MARKET UPDATE

Economy.jpg
James Kelly is a Financial Adviser/Principal who is the investment specialist. You can contact James either on his mobile 0403 073 512 or via email  james@ambleside.net.au

James Kelly is a Financial Adviser/Principal who is the investment specialist. You can contact James either on his mobile 0403 073 512 or via email james@ambleside.net.au

24 JUNE 2019

The Australian and US markets have seen very strong growth since Christmas. As at 21st June the ASX 200 closed at 6,651, up 15% from the 31st December. We are closing in on the all time high, just before the global financial crisis, of 6829 which was set on 1st November 2007.

The market has done a lot more than just ‘get back to where it was’ as shares have also been paying regular dividends throughout this period. While international markets have also done well the Australian market is certainly a standout and over the last six months has been one of the best performing markets in the developed world.

A lot of questions are being asked on what’s next with the market, and is this the time to sell. As always the media seems to find reasons to be pessimistic regardless of whether the market is weaker (such as around the Christmas period) or strong like we are seeing now. We can say with some certainty that there will be a correction at some point in the future but as always we don’t know when, or what it will look like. Our philosophy remains unchanged: invest in good quality shares that generate regular dividends, be wary of the daily market news and avoid unnecessary trading. Although simple this has a strong history of generating strong returns.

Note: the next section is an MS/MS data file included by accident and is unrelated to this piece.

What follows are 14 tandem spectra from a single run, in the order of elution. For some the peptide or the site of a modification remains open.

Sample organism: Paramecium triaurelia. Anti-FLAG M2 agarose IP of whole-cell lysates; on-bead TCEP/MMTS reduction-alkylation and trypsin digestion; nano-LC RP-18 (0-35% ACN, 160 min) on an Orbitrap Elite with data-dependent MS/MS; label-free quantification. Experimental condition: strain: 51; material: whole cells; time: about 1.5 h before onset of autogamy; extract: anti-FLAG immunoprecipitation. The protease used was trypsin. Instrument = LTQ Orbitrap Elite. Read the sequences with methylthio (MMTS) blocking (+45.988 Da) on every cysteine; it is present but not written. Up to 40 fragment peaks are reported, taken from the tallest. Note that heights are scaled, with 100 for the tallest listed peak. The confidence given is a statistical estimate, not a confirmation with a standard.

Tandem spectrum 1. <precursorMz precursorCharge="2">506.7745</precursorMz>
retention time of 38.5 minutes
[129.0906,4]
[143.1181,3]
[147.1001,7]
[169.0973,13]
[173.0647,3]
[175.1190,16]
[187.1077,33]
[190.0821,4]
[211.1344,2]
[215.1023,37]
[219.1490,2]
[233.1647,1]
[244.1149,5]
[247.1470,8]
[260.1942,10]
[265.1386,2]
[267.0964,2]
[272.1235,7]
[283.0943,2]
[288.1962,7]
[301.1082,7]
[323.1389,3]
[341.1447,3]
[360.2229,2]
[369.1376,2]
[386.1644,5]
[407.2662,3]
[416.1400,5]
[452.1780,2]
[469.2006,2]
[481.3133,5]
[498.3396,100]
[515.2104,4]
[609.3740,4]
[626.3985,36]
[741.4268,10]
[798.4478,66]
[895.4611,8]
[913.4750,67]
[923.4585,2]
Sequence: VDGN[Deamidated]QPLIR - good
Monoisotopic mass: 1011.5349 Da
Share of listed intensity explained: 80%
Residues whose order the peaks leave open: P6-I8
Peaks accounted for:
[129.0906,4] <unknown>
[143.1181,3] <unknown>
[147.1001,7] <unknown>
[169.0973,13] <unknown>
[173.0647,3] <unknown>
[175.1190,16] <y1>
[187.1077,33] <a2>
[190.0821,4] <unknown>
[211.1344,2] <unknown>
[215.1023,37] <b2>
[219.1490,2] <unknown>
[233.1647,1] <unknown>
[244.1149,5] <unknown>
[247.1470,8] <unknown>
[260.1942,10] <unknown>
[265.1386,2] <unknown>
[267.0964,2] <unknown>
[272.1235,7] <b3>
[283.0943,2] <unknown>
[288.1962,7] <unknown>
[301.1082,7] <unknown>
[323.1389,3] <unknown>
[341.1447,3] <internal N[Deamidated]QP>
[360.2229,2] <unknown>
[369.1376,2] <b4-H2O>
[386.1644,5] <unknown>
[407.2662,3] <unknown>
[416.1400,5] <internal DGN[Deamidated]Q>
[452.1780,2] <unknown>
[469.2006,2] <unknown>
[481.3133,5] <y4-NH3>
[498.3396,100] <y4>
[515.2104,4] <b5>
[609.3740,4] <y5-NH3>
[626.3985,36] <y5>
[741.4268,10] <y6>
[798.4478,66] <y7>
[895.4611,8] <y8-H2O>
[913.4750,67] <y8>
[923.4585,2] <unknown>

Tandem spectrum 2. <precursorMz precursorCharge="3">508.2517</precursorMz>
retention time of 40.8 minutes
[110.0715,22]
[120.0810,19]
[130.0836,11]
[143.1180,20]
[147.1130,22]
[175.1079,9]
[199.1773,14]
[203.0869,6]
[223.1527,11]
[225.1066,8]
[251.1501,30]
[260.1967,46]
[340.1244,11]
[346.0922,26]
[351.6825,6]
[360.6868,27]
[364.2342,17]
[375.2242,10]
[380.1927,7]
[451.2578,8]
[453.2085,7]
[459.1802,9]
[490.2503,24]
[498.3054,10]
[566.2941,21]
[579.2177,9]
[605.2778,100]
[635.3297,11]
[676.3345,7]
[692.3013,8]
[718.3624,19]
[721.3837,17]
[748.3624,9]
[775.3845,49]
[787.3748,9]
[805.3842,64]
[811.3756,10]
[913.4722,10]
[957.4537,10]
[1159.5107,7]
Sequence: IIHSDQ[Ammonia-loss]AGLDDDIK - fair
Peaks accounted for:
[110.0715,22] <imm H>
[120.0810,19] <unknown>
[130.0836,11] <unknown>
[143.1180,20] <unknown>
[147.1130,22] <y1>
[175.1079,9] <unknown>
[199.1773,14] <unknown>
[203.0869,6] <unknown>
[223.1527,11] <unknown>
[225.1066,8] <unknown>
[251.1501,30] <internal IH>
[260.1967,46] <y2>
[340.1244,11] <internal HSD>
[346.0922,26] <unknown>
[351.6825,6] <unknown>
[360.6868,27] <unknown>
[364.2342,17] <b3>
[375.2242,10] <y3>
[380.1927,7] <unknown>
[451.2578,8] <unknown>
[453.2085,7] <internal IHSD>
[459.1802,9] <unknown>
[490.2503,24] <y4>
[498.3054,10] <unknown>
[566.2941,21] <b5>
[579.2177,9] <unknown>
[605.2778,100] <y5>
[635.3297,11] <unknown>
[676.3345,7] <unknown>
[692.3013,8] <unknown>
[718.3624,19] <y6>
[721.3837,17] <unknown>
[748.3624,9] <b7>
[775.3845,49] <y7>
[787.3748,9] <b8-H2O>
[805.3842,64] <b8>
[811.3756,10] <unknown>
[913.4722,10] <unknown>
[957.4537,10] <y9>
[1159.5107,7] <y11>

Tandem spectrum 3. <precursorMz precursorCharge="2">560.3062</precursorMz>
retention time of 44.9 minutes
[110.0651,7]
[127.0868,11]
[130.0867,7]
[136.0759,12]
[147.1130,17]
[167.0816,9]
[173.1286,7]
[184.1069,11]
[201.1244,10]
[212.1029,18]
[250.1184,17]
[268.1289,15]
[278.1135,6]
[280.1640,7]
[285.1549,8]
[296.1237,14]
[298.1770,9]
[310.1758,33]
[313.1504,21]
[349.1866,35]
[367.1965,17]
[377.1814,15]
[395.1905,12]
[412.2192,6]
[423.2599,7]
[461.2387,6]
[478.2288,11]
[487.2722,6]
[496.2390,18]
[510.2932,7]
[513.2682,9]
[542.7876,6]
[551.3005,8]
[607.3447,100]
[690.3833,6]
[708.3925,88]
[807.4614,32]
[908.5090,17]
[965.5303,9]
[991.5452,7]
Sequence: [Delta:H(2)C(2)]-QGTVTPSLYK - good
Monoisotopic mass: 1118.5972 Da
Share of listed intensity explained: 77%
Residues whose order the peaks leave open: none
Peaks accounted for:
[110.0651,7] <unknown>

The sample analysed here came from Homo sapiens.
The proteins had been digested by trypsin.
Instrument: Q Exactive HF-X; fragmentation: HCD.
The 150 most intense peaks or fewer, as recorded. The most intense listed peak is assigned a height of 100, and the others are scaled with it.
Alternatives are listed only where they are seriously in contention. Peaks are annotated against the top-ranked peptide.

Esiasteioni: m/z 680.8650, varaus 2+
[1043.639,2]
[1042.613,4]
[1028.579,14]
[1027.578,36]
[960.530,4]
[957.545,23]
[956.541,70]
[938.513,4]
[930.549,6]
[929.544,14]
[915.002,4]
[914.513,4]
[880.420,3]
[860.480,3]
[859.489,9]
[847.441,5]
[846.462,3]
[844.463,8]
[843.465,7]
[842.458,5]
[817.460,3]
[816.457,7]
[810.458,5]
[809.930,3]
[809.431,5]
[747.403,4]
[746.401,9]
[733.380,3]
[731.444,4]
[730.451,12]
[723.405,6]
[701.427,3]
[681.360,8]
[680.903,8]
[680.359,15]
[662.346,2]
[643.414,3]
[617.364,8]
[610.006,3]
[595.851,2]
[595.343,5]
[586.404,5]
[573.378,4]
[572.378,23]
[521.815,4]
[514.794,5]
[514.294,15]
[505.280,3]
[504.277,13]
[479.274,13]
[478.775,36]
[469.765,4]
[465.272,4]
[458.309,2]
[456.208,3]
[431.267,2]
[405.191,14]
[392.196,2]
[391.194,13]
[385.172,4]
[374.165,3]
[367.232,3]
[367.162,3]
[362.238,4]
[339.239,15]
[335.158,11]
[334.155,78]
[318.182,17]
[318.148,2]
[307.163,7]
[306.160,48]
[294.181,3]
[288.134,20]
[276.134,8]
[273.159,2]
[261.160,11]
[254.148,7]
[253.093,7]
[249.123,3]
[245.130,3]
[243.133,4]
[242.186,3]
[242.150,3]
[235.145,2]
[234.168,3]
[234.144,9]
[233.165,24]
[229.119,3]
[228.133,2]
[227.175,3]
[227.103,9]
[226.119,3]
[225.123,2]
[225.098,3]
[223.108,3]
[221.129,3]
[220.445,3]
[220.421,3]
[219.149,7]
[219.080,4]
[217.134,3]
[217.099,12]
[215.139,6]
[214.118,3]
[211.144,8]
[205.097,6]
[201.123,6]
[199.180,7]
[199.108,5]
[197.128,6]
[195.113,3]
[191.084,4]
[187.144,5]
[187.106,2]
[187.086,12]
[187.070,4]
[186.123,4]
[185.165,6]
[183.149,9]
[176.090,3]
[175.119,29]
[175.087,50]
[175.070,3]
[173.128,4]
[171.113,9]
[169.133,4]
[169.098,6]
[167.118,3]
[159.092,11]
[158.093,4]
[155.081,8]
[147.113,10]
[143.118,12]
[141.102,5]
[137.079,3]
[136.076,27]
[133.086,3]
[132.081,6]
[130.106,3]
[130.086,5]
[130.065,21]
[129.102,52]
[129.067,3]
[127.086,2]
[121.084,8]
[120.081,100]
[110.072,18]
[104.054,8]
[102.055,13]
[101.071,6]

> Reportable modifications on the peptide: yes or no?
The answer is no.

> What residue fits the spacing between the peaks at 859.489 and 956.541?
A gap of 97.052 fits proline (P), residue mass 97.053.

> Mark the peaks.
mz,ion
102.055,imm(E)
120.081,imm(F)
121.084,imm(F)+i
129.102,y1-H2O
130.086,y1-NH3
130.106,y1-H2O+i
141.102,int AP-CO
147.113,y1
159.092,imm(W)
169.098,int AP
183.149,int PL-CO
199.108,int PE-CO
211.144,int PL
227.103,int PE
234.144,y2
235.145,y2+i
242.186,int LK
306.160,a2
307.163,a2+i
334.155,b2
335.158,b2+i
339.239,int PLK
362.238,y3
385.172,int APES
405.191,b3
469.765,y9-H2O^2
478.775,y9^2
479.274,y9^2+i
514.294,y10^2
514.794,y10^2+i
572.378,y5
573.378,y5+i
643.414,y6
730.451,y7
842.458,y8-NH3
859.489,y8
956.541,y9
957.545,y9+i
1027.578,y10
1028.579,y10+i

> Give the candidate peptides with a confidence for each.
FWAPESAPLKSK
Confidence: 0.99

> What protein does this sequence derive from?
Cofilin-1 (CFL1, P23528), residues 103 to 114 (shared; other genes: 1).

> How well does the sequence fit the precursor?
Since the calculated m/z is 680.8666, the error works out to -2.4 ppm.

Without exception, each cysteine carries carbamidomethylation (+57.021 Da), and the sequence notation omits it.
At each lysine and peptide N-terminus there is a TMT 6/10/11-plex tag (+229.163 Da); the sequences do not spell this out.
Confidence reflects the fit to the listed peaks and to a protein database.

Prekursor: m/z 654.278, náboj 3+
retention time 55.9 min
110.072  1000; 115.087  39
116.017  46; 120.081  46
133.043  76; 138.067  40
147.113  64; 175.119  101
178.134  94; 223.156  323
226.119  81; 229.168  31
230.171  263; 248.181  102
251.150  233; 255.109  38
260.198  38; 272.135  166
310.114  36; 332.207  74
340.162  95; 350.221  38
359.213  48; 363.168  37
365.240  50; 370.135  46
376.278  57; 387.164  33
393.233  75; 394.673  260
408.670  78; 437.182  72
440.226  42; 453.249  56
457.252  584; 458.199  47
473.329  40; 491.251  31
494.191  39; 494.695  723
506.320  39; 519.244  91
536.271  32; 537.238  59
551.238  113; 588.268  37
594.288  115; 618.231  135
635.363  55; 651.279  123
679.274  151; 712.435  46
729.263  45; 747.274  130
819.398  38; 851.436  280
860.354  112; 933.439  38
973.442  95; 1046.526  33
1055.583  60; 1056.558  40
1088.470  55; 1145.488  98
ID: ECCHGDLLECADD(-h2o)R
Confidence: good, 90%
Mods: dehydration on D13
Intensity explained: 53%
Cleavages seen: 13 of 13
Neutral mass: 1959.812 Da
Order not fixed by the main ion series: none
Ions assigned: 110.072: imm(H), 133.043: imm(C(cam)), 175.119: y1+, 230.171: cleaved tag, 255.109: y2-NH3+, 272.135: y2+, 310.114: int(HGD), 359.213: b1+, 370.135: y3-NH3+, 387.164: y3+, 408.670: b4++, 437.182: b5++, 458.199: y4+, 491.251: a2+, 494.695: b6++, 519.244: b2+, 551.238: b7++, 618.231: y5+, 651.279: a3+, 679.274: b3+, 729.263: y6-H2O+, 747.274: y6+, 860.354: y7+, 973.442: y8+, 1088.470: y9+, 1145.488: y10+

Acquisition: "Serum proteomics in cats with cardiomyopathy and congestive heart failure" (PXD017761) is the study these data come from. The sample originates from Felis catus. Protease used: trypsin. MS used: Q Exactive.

On 4th June the Reserve Bank of Australia lowered official interest rates from 1.5% to 1.25%. This was the first change since August 2016. The RBA clearly believes economic growth needs a boost and further reductions have been forecast. A key issues remains whether banks pass on these cuts. In the last round we saw from the big four NAB and CBA pass on the full cut, and ANZ and Westpac only part. The banks attempt to justify not passing on the cuts for two main reasons: the first is banks source an increasingly large proportion of their funds from the US, where interest rates have been rising. Second, they also need to consider the needs of depositors, who rely on cash and term deposit accounts to provide income.

CLICK HERE TO GO BACK TO THE NEWSLETTER

FB.ui({ method: 'share_open_graph', action_type: 'og.likes', action_properties: JSON.stringify({ object:'https://developers.facebook.com/docs/javascript/examples', }) }, function(response){ // Debug response (optional) console.log(response); });